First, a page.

She turned to her book case. All the tomes were bound in old leather. Titles printed in old English, some in languages she couldn’t understand. Other titles were glyphs, symbols she had never seen before, but resonated within her. She felt lost, but like she should know where she is and what is happening. Sparks ignited at the base of the shelf and the first row of books caught fire.

Unfinished, Unpublished, Unaccounted For (Part 1)

About a week and a half ago, I published a post called Bibliography in which I listed every book I’ve ever had published, along with some notes about each piece. It got a nice response and got me thinking about all the projects over the years that I either finished but never published or completely abandoned during the writing process. For brevity’s sake, I think the only way to do this properly is to only talk about books. If I also went into short stories in this category, we’d be here forever. What follows is Part 1 of a list of all my unpublished or unfinished books, from the time I started writing up to the present day. The best way to do this, I think, is to divide this post into three parts. The first will just be my childhood works. Part 2 will cover my teenage writings. Part 3 will be my adult pieces.

THE SKELETON: I wrote this when I was seven-years-old after seeing Stephen King’s Silver Bullet on Halloween night, an event which made me fall forever in love with the horror genre. I don’t remember a whole lot about the plot, if there was one, but basically there was a castle in which a skeleton resided. The titular villain killed anyone dumb enough to trespass on his abode. If I recall correctly, the castle overlooked an old European style village. This leads me to believe that maybe Silver Bullet wasn’t my first horror movie, because aesthetically, I pictured this book looking like Dracula, specifically the version starring Bela Lugosi. Maybe I did see some of the Universal monster movies, but nevertheless, the King movie was what made me want to write horror. I took a stack of copy paper, folded it down the middle, and basically made a chapbook (before knowing what a chapbook was). I put a few sentences of narrative on each page, along with some ink illustrations. I’m pretty sure I tried selling copies of this chapbook to neighbors for a buck a piece.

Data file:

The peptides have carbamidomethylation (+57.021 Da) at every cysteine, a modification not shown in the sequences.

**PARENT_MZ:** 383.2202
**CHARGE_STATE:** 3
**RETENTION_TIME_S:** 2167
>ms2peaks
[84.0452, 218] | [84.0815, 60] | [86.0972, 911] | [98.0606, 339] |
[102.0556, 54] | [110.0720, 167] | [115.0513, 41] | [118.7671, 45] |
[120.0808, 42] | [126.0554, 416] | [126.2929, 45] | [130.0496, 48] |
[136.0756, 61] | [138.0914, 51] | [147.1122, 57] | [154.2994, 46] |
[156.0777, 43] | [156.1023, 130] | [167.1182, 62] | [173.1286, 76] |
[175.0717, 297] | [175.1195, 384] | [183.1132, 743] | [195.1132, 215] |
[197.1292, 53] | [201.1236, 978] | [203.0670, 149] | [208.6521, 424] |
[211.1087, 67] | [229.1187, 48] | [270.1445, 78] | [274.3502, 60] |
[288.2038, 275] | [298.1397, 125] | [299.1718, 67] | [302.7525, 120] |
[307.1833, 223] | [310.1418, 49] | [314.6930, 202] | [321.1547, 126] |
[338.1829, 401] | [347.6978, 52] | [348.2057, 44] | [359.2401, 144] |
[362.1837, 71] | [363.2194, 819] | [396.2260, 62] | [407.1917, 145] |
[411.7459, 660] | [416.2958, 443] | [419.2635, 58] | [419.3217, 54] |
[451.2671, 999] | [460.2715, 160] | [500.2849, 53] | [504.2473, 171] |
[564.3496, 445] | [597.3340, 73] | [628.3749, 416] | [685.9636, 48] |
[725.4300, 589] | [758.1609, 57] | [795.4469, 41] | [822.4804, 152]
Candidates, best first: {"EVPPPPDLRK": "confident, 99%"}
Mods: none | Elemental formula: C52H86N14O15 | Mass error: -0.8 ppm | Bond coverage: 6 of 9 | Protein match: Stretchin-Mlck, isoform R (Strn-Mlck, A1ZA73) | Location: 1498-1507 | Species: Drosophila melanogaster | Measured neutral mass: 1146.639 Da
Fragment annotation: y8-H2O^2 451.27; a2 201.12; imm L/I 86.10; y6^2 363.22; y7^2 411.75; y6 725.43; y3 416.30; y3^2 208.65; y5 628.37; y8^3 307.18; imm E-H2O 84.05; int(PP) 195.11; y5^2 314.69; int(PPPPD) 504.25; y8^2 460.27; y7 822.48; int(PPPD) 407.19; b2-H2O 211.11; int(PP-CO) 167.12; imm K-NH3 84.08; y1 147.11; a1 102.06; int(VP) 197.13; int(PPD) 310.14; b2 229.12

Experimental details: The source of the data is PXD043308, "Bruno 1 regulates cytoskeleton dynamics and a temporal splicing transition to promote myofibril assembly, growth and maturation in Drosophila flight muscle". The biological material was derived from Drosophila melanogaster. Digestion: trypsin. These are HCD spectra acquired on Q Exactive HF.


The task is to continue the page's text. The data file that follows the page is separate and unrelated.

THE SKULL: I remember this a lot less clearly, except that I was inspired by the VHS cover to the movie Graveyard Shift and it precedes what would later develop into an obsession with floating head movies (Cemetery Man, Zombi 3). Maybe also worth mentioning is the fact that it has no relation to THE SKELETON, though it definitely was the second installment of my chapbook series. I guess that technically means these books aren’t exactly unpublished, but whatever; they’re out of print and definitely lost to the ether.

*Note: The chronological order of these next three or four is unclear. I’ll do my best.